As a Canine Behaviorist who specializes in behavioral assessments of shelter and rescue dogs I often get calls from families looking to bring home a new dog. The first thing that I do is set up a meeting with the whole family. During the meeting I attempt to get a complete background on the family to determine the right dog for them. During these meetings my clients always learn something about themselves and sometimes more about each other. I ask a ton of questions, sometimes seeming redundant but bringing home a new dog is a commitment for the lifetime of that dog.
Below are some of the questions I might ask as well as some explanations as to why I ask these particular questions. I hope this blog helps you make the decision that is right for your family. For additional assistance please contact me or a trainer near you.
Do you have children? If so what ages?? If you have children do the children bring friends over a lot? Have you considered bite prevention for your kids prior to bringing in a new dog? I offer a program to both individual families and groups of children called Be a Tree. The program teaches children to be doggie detectives and read canine body language. It also teaches them what to do and what not to do if they are approached by a strange dog. The American Humane Association states that more than ½ of all children in the U.S. will be bitten by a dog before they turn 12. The goal of the Be a Tree program is to drastically reduce those statistics through education. The program has been very successfull. If you are interested in setting up a presentation contact me or look at the Doggone Safe website for a presenter in your area.
Do you have other pets? What kinds? How old are they? There is more to consider than whether the dog will get along with the cat or vice versa when considering a new pet. Many people like to bring in a new dog when their current dog gets older. In some cases this can be wonderful and add years to your dog’s life. My husband and I got married and he brought with him his dog Hershey and I had my old man Shiloh. At first the two dogs had some fights that resulted in punctures but overtime I worked with them and they became best friends. Hershey added at least 3 years to Shiloh’s life. They loved chasing each other and playing together once they got through the initial stages of adjustment. Also, remember bringing in another pet is more work. Do you have time to throw ball for your ball dog and take your running dog out for a run? Make sure you are being fair to both the humans and the animals in your household when making your decision.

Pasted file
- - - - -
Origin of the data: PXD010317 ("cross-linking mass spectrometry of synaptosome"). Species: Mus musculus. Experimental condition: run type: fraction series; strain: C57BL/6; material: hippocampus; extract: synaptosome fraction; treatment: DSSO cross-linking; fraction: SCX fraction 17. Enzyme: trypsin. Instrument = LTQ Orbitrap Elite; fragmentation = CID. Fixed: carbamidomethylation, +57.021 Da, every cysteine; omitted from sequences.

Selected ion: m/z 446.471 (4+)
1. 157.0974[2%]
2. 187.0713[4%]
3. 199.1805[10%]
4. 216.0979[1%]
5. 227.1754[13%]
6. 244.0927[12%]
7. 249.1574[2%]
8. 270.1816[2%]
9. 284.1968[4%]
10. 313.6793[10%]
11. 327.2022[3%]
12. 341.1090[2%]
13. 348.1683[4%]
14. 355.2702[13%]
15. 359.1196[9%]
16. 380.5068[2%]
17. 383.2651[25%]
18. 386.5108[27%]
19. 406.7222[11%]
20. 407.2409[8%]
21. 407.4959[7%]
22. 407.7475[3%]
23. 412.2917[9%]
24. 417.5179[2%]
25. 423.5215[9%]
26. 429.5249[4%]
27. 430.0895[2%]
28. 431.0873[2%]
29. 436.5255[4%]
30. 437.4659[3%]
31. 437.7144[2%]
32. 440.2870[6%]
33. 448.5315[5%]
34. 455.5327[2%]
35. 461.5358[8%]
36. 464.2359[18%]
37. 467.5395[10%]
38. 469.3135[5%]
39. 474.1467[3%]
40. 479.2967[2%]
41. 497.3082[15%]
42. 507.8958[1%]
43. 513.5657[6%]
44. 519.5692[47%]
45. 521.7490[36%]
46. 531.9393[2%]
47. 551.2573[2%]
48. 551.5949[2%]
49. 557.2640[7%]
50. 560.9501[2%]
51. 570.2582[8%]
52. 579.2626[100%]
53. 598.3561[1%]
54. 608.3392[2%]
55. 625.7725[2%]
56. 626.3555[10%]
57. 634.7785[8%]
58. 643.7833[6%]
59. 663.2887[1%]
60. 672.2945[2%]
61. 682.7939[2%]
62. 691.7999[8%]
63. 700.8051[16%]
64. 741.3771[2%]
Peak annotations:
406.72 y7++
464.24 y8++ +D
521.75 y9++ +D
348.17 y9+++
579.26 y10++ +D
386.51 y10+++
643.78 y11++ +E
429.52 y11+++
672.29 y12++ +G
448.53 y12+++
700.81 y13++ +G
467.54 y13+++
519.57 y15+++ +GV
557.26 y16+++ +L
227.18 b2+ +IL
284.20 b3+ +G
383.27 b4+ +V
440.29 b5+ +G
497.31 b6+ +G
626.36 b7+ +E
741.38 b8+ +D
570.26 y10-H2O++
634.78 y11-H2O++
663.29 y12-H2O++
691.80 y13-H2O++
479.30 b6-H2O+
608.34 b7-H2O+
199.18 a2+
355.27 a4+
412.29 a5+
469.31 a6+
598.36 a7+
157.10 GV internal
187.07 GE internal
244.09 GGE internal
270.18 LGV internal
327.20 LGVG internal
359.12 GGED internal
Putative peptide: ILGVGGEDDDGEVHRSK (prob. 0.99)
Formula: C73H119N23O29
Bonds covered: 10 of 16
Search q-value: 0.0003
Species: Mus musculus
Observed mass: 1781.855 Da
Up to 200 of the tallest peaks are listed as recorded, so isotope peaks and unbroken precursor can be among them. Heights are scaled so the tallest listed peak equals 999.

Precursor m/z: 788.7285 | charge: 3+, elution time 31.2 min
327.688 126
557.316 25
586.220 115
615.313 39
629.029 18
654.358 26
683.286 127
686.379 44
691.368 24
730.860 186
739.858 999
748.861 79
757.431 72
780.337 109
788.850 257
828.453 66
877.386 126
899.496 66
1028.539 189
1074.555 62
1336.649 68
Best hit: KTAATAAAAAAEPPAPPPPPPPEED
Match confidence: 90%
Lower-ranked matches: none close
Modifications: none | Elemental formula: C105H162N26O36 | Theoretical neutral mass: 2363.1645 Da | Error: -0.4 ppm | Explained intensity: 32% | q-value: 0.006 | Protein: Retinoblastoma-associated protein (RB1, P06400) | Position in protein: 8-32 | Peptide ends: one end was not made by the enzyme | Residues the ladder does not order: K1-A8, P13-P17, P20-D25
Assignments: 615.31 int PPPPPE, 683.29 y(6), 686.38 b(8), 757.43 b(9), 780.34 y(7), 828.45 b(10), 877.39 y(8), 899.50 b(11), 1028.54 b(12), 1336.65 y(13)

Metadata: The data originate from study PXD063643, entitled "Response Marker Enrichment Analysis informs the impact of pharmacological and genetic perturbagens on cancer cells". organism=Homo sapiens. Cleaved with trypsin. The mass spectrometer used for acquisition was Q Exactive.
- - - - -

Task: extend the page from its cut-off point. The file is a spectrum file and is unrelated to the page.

Have you ever had the type of pet you are considering? How are the circumstances similar and different from when you had this pet growing up? As a trainer I often times hear, “but my other dog was not like this he was perfect”. Every pet is different even if they are the same breed. Also, many owners myself included tend to go through amnesia as our pet grows older and forget what those earlier years actually were like. My Shiloh boy was the perfect dogs after his first 3 years. During his first 3 years he chewed everything in sight, even took a slate off the wood fence drug it into the yard, and chewed it up into little pieces before leading our chow on a romp through the neighborhood.
Do you work lots of hours outside of the home? Do you frequently take vacations? Would your pet be able to go? If not have you checked into pet sitters, boarding facilities? Neighbors can be great but they are not always reliable and often don’t have the expertise of those who work in the animal field. Do you have any travel plans in the near future in which you would not be able to take your pet? I always advise my clients to wait at least 6 months before taking a vacation after bringing in a new dog so that the dog can adjust to the family and the home. Any major life changing events in the near future? Getting married? Having a baby? Buying a new home? All of these things can be stressful for both humans and animals. Like with the vacation I always advise at least a 6 month wait between these events and a new dog, sometimes more depending on the individual dog. I speak from experience as a mom, puppies and babies are a lot of work together. I don’t advise this you will feel like you have lost your mind. Wait until your baby is older, seek advice from a trainer, and then work with a trainer to transition the new pup and the baby into your home smoothly.